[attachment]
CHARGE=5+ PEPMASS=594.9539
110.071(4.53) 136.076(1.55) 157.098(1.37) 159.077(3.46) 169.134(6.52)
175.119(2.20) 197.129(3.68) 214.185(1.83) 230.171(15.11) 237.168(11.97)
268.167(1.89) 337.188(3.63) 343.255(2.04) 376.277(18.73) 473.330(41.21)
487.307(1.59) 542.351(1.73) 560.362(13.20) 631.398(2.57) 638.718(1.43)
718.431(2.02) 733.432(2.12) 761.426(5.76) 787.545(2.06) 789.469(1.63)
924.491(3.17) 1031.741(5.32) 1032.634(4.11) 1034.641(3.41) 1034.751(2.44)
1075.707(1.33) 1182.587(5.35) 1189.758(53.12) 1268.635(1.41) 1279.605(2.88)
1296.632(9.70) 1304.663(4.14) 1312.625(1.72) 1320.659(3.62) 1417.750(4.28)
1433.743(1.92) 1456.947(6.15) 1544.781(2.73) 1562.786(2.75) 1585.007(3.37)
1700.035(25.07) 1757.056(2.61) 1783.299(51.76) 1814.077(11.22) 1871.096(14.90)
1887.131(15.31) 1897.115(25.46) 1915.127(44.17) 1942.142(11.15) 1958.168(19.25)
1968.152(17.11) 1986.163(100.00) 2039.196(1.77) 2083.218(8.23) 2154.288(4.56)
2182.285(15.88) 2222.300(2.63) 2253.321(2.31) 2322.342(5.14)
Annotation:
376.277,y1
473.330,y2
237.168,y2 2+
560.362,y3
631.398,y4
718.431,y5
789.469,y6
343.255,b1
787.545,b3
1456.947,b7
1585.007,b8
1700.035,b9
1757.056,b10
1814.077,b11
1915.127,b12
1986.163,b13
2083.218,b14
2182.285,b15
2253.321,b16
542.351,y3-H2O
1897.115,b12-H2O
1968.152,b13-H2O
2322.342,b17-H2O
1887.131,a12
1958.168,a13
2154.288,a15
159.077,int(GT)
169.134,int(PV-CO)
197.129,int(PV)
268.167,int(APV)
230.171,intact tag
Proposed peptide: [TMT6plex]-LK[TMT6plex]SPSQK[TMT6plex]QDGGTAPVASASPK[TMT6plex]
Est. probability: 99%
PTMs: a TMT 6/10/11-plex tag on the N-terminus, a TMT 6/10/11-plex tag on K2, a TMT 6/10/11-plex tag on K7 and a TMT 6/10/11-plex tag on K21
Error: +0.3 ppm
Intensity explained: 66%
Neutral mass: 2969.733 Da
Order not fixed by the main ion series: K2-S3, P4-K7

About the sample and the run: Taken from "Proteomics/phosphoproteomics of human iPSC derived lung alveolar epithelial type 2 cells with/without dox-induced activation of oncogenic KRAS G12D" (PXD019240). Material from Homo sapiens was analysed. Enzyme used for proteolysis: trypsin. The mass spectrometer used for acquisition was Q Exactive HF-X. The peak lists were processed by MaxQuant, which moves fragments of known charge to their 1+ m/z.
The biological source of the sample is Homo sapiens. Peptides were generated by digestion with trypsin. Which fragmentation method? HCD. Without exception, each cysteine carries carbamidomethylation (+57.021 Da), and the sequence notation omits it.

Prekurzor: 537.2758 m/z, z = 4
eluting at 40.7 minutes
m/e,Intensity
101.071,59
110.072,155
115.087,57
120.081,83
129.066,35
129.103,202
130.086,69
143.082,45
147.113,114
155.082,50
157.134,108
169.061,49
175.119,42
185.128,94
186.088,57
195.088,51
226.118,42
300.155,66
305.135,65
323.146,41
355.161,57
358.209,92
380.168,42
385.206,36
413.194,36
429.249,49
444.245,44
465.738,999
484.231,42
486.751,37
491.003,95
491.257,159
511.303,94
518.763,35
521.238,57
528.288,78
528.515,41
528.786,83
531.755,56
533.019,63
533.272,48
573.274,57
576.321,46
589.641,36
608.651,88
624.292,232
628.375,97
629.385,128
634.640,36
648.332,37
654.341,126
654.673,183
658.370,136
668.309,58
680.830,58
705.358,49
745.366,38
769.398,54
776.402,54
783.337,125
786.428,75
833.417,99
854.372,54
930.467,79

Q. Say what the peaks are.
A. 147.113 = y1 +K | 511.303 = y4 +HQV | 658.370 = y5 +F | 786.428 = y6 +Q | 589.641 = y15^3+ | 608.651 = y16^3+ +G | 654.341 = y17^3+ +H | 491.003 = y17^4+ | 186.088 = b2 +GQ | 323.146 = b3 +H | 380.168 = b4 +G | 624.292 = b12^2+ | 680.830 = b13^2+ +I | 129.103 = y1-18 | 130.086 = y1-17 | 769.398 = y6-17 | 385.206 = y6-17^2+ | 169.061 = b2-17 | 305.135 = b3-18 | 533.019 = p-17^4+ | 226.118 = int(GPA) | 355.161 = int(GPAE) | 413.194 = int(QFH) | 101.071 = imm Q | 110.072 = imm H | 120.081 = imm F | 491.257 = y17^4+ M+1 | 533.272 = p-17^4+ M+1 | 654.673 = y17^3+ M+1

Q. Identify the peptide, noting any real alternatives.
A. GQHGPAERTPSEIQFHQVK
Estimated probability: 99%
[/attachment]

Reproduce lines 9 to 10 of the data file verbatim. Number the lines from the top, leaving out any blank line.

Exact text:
1296.632(9.70) 1304.663(4.14) 1312.625(1.72) 1320.659(3.62) 1417.750(4.28)
1433.743(1.92) 1456.947(6.15) 1544.781(2.73) 1562.786(2.75) 1585.007(3.37)